Guest speakers reveal the secret to happiness

and | Senior News Editor and Contributing Writer

The event “What Would You Do if You Only Had One Week to Live?” fostered dialogue among students and faculty on the science of happiness and finding meaning in a time-limited life, April 12.

The discussion was hosted by the Veritas Forum, a non-profit Christian organization working to “seek truth” through questions of philosophy and science. In a lecture attended by 90 people, Lecturer in Philosophy Nic Koziloek moderated a conversation between Tim Bono, Lecturer in Psychological & Brain Sciences, and Lydia Dugdale, Associate Professor of Medicine at Columbia University.

Koziolek began the discussion by elaborating on the title of the lecture, revealing that the true question lies in how one should live their life knowing that time is finite. Bono explained how confronting the scarcity of time is important to recognizing its value. 

“I think that it’s important for us to acknowledge the impermanence of life,” Bono said. “In our own minds, when we become aware of our impermanence, at least on Earth, that changes how we interact with things. It puts things into a proper perspective.”

Koziloek added that happiness is not a goal that can ever be achieved, rather is an activity to be constantly worked on and maintained.

Bono shared that people often, mistakingly, look for a “wow factor” when searching for the secret of happiness, and should instead focus on the accumulation of small, daily intentional behaviors over time that contribute significantly to one’s well being.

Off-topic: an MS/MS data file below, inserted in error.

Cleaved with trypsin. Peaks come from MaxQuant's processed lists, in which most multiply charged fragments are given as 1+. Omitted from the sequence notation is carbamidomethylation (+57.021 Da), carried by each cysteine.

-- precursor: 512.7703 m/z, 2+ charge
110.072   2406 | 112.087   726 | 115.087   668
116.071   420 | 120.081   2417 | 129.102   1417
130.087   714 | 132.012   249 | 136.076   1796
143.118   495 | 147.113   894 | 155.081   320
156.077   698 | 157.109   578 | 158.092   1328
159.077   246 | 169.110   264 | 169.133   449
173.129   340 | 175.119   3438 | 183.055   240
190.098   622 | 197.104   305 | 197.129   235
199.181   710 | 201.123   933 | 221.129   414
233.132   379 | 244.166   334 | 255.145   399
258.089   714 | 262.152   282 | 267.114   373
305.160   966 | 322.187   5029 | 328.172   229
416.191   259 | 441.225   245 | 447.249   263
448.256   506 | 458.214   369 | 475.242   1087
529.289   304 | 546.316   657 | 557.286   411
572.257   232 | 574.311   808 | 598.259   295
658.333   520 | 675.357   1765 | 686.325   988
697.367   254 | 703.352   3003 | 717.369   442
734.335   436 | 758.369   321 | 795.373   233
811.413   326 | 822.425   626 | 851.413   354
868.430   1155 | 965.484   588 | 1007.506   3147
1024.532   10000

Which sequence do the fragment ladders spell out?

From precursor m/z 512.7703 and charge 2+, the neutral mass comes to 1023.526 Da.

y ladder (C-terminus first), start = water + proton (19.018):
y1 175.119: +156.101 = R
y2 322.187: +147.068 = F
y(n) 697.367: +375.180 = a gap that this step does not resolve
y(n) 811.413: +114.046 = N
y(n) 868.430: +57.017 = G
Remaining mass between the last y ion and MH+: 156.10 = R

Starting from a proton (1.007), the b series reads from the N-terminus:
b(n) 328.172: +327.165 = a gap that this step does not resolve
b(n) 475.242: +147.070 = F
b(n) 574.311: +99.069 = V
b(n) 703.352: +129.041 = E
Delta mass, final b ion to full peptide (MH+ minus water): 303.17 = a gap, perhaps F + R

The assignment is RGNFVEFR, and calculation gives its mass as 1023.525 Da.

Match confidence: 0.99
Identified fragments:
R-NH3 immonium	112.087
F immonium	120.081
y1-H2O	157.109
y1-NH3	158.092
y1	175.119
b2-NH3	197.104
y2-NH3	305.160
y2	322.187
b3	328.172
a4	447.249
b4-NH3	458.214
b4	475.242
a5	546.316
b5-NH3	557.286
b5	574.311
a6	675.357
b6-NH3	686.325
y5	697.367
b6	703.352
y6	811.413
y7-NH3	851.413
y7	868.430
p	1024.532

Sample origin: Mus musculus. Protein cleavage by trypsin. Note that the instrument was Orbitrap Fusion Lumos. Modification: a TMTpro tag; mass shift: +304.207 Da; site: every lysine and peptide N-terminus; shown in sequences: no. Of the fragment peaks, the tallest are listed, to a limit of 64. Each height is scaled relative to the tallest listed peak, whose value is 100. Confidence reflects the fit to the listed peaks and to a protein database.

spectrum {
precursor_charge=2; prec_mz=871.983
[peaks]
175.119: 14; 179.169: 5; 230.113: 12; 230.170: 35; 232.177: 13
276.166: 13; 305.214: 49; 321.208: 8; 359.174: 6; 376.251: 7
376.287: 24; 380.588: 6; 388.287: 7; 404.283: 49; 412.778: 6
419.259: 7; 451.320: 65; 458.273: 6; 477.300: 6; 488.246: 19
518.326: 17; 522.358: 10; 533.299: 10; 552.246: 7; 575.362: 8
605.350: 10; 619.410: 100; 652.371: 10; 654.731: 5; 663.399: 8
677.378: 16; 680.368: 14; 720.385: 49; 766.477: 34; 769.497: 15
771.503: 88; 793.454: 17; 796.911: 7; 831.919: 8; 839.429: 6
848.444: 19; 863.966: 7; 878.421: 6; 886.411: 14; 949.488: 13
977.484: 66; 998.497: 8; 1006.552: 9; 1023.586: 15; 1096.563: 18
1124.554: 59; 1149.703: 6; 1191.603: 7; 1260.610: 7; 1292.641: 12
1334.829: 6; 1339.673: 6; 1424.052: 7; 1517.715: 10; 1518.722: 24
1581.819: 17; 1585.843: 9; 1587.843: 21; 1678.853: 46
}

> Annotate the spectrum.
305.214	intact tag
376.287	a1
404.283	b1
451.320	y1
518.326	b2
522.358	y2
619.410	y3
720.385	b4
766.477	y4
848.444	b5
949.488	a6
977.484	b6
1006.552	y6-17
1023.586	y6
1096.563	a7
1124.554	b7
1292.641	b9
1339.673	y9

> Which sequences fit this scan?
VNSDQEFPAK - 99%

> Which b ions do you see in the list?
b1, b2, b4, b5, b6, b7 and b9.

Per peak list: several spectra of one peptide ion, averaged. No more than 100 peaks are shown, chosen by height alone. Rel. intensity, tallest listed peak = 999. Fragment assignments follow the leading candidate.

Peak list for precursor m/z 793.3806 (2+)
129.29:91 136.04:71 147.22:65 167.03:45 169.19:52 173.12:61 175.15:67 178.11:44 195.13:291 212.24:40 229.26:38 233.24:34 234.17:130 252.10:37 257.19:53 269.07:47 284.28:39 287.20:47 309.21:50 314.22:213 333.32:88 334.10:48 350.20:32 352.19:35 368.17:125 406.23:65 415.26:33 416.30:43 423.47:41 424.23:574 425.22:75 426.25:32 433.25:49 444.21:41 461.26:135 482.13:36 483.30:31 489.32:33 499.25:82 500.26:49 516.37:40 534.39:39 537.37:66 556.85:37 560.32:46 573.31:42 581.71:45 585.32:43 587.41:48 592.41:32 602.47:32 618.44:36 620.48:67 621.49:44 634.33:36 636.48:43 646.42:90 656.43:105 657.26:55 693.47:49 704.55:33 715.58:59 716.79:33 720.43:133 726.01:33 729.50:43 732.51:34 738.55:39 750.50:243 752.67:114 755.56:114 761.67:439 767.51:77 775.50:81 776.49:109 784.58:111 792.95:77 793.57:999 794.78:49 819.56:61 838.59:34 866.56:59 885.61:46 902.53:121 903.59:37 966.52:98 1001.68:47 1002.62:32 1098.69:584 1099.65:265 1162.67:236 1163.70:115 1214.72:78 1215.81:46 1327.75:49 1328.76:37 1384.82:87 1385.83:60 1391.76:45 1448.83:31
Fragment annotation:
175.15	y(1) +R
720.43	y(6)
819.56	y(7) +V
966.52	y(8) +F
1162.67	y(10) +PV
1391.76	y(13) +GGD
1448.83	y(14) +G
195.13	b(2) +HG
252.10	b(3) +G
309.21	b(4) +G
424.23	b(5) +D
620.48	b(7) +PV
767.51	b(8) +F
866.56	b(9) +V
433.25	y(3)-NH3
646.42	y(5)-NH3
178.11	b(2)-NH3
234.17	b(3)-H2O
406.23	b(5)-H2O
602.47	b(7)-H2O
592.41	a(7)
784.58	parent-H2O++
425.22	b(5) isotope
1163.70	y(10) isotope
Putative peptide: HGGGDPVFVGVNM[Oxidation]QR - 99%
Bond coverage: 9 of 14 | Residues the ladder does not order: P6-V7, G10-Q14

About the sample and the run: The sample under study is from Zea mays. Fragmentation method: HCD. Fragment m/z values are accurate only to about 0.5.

Through the lens of her own medical background, Dugdale explained how patients frequently pass away without feeling ready or at peace.

“Why are patients dying so poorly? If you have your whole life to live knowing that you’re going to die, why is it that you are not really facing up to your mortality over the course of your life?” she asked.

Dugdale explained how the answers to these questions lie in the idea that life and death go hand in hand.

“If you want to die well, you have to live well,” she said. “That is, the art of dying and the art of living well are very much intertwined. Let me begin cultivating today the kind of character that I want to be known for when I die.”

Bono also stressed the importance of nurturing relationships and expressing gratitude as a means of happy living, particularly in the age of social media where social comparison exists as one of the biggest detriments to happiness.

The speakers agreed that the cliche of “living everyday like it is the last” is not a sustainable approach to living, as it overlooks the realities of day to day obligations. Instead, if you were to hear you only have a week left to live, you should not have to make any substantial changes to the life you are already living.

First-year James Corbett described the lecture as thought-provoking.

“I liked that Dr. Koziolek said that in the morning, he just drinks his cup of coffee and he sits down and he reads,” Corbett said. “I think that’s crucial to being happy — just sitting and reflecting and doing nothing sometimes…I take multiple sits throughout the day, just doing nothing.”

Junior Solomon Kang hopes to implement a balance between meeting everyday deadlines and investing in important relationships.

“I really like the idea that to die well you have to live well,” Kang said. “It made me reflect on the current status of my relationships with those around me and how I can invest more in those areas.”

In the lecture, Dugdale concluded that living well requires answering questions about one’s mortality.

“Part of living well is attending to these questions while you’re still able, because I’ve certainly cared for patients who were not able to think clearly at the end of their life,” she said. “So it’s just good to wrestle with this stuff and there’s no better place [to do that] than college.”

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